It seems like Malayalam cinema is going through ‘holding-up-the-mirror-to-the-society’ phase. Recently, we were served a spate of films on male toxicity and now we have another, which takes on a peculiar habit that we Malayalees are fond of—trolling anyone who looks odd/does not conform to the stereotype or, someone who speaks her mind without bothering about the consequences. The film in question here is Thamaasha—a joke or something said in jest, not something that is staged or performed for the entertainment of an audience as most North Indians think it out to be (I have spelled this out because Thamaasha will be reaching a wider audience in the next few weeks with subtitles).
This is the story of a man standing on the cusp of his thirties with a quickly receding hairline but who is not yet sexily bald; his hair won’t stay in place whatever he does to it. Above all, his mother is in a hurry to get him “settled” because his horoscope says that he is destined to be a sanyasi or bachelor forever if he does not marry before he completes thirty-one years.
Sreenivasan (Vinay Forrt) is a Malayalam lecturer in a college. His waning confidence is evident as he refuses to reveal that there’s a fly in the orange juice served to him at ‘meet-the-girl’ ritual. It turns into a complete fiasco when the girl mistakes Sreenivasan’s dashing younger brother as her prospective groom.
Ashraf Hamza, the writer-director of this film, keeps the humour subtle and non-offensive by not allowing the situations to drag on for too long. The story moves forward in an organic manner, the protagonist, like any person going through an image-crisis, keeps falling into circumstances not of his making (but at the back of his mind he’s despondent because he is aware he is messing things up).
Vinay Forrt’s role here is contrary to what he has donned during the last decade as a trained actor. Here he seems to chew on the character of Sreeni as if to satiate his hunger for a role as a meek and timid person and even display his sense of humour.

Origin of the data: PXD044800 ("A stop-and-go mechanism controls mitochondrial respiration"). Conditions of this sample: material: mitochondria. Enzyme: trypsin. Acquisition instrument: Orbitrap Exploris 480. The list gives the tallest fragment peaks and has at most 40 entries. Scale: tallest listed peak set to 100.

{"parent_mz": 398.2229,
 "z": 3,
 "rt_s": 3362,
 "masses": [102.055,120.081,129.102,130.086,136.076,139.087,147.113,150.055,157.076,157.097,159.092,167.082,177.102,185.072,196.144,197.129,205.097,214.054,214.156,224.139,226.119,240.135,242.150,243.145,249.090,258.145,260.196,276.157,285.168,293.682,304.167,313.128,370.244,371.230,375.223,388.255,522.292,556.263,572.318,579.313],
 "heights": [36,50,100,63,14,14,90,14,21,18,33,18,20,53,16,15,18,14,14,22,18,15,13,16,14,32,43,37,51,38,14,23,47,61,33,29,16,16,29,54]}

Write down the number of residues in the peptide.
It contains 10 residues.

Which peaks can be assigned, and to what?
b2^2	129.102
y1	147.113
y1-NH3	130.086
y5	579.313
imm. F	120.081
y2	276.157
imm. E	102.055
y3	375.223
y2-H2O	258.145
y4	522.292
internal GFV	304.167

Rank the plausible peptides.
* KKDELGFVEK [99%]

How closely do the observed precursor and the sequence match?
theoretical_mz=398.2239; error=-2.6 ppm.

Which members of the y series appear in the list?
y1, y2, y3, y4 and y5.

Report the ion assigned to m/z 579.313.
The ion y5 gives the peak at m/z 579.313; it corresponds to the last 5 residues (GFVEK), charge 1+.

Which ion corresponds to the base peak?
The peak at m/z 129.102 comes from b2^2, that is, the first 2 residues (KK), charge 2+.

After the fiasco of ‘meet-the-girl’ ritual, he is advised to look for the love of his life by his friend Raheem (Navas Vallikkunu), a peon in the college and, his go to man in the matters of heart. Raheem eggs him on to court one girl after another. And, as the cycle of courting begins, numbers are exchanged, text messages volleyed back and forth. Then they graduate to voice messaging and a couple of meetings are botched up without anything materializing out of it. The relationships seemed to stumble and tumble as the audience identifies with Sreenivasan.
The second half of the film is message-heavy as Sreeni gets lessons on how to be comfortable in one’s own skin and not to be worked up by how the world perceives him from an unexpected source—Chinnu (Chinnu Chandni). The writer/director references real life situations with deftness putting across the message with subtle humour.
On the heavier side, Chinnu is unconcerned about her weight in an obsessively beauty-conscious world. Their first meeting culminates in a catastrophe of sorts for Sreeni too has no hassles in downright body-shaming her. But, the whim of fate throws them together for a while which opens up a whole new world for him.
Even though the climax threatens to suck Sreeni back into his shell, all is well that ends well and we leave the theatre with a pleasant feeling.